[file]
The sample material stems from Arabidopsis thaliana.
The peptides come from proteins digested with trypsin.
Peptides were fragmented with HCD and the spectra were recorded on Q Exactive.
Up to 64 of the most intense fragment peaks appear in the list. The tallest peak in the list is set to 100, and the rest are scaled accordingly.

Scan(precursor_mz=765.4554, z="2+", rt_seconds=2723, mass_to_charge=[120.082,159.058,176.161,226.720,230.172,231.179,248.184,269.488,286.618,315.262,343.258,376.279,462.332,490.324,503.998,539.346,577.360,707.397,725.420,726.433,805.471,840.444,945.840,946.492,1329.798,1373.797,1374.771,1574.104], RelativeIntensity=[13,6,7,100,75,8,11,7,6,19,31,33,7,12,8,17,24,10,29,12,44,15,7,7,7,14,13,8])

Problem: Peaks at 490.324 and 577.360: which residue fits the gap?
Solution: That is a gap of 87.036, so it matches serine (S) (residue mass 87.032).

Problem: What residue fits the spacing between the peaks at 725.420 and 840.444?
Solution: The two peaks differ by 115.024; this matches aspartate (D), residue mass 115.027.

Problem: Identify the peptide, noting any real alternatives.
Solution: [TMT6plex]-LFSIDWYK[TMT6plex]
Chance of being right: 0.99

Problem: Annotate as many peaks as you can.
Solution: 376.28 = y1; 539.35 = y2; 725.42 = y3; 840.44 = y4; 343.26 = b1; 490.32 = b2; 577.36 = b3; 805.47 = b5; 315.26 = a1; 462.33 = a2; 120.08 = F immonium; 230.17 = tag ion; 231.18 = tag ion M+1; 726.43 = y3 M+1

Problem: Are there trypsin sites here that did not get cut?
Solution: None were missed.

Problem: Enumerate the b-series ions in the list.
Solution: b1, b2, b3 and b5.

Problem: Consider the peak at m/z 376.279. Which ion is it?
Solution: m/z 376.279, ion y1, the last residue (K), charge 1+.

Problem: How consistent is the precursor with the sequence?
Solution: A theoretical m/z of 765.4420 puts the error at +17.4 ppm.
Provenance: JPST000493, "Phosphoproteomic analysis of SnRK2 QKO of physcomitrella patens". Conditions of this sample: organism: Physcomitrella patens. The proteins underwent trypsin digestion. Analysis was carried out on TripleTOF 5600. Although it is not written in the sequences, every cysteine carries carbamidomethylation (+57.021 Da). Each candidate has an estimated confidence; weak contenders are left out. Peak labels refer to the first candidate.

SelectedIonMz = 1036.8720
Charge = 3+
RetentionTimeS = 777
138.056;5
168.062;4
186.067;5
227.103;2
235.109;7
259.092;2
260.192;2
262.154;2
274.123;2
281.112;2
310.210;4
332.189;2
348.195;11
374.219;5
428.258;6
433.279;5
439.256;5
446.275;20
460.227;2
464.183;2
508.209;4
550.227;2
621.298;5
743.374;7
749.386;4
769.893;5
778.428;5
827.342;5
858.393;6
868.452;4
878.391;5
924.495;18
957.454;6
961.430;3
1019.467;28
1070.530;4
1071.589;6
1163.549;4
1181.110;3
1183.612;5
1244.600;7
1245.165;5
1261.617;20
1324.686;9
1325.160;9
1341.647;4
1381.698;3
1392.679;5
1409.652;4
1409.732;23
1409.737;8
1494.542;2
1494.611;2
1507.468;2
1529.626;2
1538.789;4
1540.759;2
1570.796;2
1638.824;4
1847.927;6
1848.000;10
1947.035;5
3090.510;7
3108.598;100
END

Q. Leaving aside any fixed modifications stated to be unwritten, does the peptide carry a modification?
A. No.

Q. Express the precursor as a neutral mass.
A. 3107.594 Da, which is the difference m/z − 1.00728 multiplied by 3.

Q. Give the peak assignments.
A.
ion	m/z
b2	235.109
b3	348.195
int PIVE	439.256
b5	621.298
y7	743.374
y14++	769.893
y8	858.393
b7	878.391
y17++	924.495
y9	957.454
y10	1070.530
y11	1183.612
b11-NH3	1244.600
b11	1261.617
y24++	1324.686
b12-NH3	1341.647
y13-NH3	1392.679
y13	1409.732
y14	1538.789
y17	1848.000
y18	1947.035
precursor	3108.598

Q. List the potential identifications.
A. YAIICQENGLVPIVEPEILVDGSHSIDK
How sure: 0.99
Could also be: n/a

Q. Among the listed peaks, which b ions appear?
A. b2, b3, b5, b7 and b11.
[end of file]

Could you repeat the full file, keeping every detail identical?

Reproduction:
The sample material stems from Arabidopsis thaliana.
The peptides come from proteins digested with trypsin.
Peptides were fragmented with HCD and the spectra were recorded on Q Exactive.
Up to 64 of the most intense fragment peaks appear in the list. The tallest peak in the list is set to 100, and the rest are scaled accordingly.

Scan(precursor_mz=765.4554, z="2+", rt_seconds=2723, mass_to_charge=[120.082,159.058,176.161,226.720,230.172,231.179,248.184,269.488,286.618,315.262,343.258,376.279,462.332,490.324,503.998,539.346,577.360,707.397,725.420,726.433,805.471,840.444,945.840,946.492,1329.798,1373.797,1374.771,1574.104], RelativeIntensity=[13,6,7,100,75,8,11,7,6,19,31,33,7,12,8,17,24,10,29,12,44,15,7,7,7,14,13,8])

Problem: Peaks at 490.324 and 577.360: which residue fits the gap?
Solution: That is a gap of 87.036, so it matches serine (S) (residue mass 87.032).

Problem: What residue fits the spacing between the peaks at 725.420 and 840.444?
Solution: The two peaks differ by 115.024; this matches aspartate (D), residue mass 115.027.

Problem: Identify the peptide, noting any real alternatives.
Solution: [TMT6plex]-LFSIDWYK[TMT6plex]
Chance of being right: 0.99

Problem: Annotate as many peaks as you can.
Solution: 376.28 = y1; 539.35 = y2; 725.42 = y3; 840.44 = y4; 343.26 = b1; 490.32 = b2; 577.36 = b3; 805.47 = b5; 315.26 = a1; 462.33 = a2; 120.08 = F immonium; 230.17 = tag ion; 231.18 = tag ion M+1; 726.43 = y3 M+1

Problem: Are there trypsin sites here that did not get cut?
Solution: None were missed.

Problem: Enumerate the b-series ions in the list.
Solution: b1, b2, b3 and b5.

Problem: Consider the peak at m/z 376.279. Which ion is it?
Solution: m/z 376.279, ion y1, the last residue (K), charge 1+.

Problem: How consistent is the precursor with the sequence?
Solution: A theoretical m/z of 765.4420 puts the error at +17.4 ppm.
Provenance: JPST000493, "Phosphoproteomic analysis of SnRK2 QKO of physcomitrella patens". Conditions of this sample: organism: Physcomitrella patens. The proteins underwent trypsin digestion. Analysis was carried out on TripleTOF 5600. Although it is not written in the sequences, every cysteine carries carbamidomethylation (+57.021 Da). Each candidate has an estimated confidence; weak contenders are left out. Peak labels refer to the first candidate.

SelectedIonMz = 1036.8720
Charge = 3+
RetentionTimeS = 777
138.056;5
168.062;4
186.067;5
227.103;2
235.109;7
259.092;2
260.192;2
262.154;2
274.123;2
281.112;2
310.210;4
332.189;2
348.195;11
374.219;5
428.258;6
433.279;5
439.256;5
446.275;20
460.227;2
464.183;2
508.209;4
550.227;2
621.298;5
743.374;7
749.386;4
769.893;5
778.428;5
827.342;5
858.393;6
868.452;4
878.391;5
924.495;18
957.454;6
961.430;3
1019.467;28
1070.530;4
1071.589;6
1163.549;4
1181.110;3
1183.612;5
1244.600;7
1245.165;5
1261.617;20
1324.686;9
1325.160;9
1341.647;4
1381.698;3
1392.679;5
1409.652;4
1409.732;23
1409.737;8
1494.542;2
1494.611;2
1507.468;2
1529.626;2
1538.789;4
1540.759;2
1570.796;2
1638.824;4
1847.927;6
1848.000;10
1947.035;5
3090.510;7
3108.598;100
END

Q. Leaving aside any fixed modifications stated to be unwritten, does the peptide carry a modification?
A. No.

Q. Express the precursor as a neutral mass.
A. 3107.594 Da, which is the difference m/z − 1.00728 multiplied by 3.

Q. Give the peak assignments.
A.
ion	m/z
b2	235.109
b3	348.195
int PIVE	439.256
b5	621.298
y7	743.374
y14++	769.893
y8	858.393
b7	878.391
y17++	924.495
y9	957.454
y10	1070.530
y11	1183.612
b11-NH3	1244.600
b11	1261.617
y24++	1324.686
b12-NH3	1341.647
y13-NH3	1392.679
y13	1409.732
y14	1538.789
y17	1848.000
y18	1947.035
precursor	3108.598

Q. List the potential identifications.
A. YAIICQENGLVPIVEPEILVDGSHSIDK
How sure: 0.99
Could also be: n/a

Q. Among the listed peaks, which b ions appear?
A. b2, b3, b5, b7 and b11.